The Jerusalem Post

Rosh Hashanah: Expanding who we are

‘DOROTHY, YOU always had the power.’ ‘The Wizard of Oz,’ 1939. (photo credit: Insomnia Cured Here/Flickr)
‘DOROTHY, YOU always had the power.’ ‘The Wizard of Oz,’ 1939.
(photo credit: Insomnia Cured Here/Flickr)

One of the most compelling aspects of the Torah is that its individuals, even our great role models, are presented not as perfect saints but as complex, at times even contradictory, people.

The Torah reading for the first day of Rosh Hashanah offers several important insights, lessons, and messages to help us with our High Holy Days’ work. Truth be told, this work is our year-long task – intensified during these 10 days.

In the words of Rabbi Maz Artz, this time period can “serve us as a reminder that only by resolute will and severe self-discipline can we hope to lessen the distance between what we are and what we ought to be.”

We begin by reading: “The Lord took note of Sarah as God had promised, and the Lord did for Sarah as God had spoken. Sarah conceived and bore a son to Abraham in his old age, at the set time of which God had spoken. Abraham gave his newborn son, whom Sarah had borne him, the name of Isaac” (Gen. 21:1-3).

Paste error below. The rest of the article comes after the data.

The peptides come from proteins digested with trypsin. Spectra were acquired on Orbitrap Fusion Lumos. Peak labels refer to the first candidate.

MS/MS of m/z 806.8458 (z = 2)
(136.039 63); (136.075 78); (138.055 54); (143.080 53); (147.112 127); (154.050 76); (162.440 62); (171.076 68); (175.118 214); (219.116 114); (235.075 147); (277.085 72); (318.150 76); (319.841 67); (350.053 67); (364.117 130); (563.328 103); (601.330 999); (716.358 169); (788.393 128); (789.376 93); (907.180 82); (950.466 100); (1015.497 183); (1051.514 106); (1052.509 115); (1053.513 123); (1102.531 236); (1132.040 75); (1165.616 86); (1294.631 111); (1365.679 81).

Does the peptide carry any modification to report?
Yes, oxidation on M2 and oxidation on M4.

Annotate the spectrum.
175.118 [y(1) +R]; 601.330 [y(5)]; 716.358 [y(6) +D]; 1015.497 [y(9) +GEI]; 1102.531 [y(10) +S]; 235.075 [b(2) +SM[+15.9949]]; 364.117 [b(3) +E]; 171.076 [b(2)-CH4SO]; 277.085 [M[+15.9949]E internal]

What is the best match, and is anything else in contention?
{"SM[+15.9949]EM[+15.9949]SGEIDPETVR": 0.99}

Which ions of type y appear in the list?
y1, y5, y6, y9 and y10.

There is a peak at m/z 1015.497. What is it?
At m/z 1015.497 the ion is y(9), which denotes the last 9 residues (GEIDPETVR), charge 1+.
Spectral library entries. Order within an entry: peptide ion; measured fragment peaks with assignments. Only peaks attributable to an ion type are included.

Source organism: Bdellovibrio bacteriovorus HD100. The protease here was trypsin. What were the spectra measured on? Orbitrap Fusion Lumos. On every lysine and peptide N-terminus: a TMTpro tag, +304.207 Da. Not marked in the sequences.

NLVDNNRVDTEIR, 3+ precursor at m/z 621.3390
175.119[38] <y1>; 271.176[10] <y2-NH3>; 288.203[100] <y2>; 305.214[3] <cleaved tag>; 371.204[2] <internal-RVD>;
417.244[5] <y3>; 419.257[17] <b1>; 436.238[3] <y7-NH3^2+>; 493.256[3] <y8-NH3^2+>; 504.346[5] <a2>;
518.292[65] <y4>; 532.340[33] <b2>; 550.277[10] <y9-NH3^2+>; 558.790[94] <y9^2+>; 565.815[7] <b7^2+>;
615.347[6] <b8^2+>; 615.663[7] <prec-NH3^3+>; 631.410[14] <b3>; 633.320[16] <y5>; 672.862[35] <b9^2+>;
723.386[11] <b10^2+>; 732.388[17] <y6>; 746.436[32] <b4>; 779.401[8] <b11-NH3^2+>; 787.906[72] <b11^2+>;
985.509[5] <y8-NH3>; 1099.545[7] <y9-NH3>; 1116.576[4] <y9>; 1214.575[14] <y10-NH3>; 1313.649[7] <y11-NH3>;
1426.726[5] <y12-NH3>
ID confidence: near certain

We find two messages in these open words. The first goes to the heart of this holiday season – we hope to be heard; not only by God, but by those with whom we come in contact. Our task is to live a life committed to others, hence our prayers and our concerns are in the plural, and we hope our efforts receive the echo of response and acknowledgment. Accordingly, we hope our lives matter to others – experienced as a two-way street.


The other lesson found in these sentences is contained within the name Isaac, meaning “will laugh.” Rabbi Everett Gender pointed out that laughter is a very important human quality. Humor and joy are critical aspects of living a whole and healthy life. The hassidic masters talk about how essential the cultivation of joy is for our lives. These opening sentences remind us, at the start of this new year, of those qualities we need to develop, to benefit ourselves and others.

Reading a torah scroll (credit: INGIMAGE)
Reading a torah scroll (credit: INGIMAGE)

In the midst of this Torah reading, we are also forced to confront one of the more difficult passages within the Torah. The expulsion of Hagar and her teenage son, Ishmael, by Abraham, at the insistence of Sarah: “God heard the cry of the boy, and an angel of God called to Hagar from heaven and said to her, ‘What troubles you, Hagar? Fear not, for God has heeded the cry of the boy where he is. Come, lift up the boy and hold him by the hand, for I will make a great nation of him.’

“Then God opened her eyes, and she saw a well of water. She went and filled the skin with water, and let the boy drink. God was with the boy and he grew up; he dwelt in the wilderness and became a bowman” (Gen. 21:17-20).

The imperfections of our role models and ourselves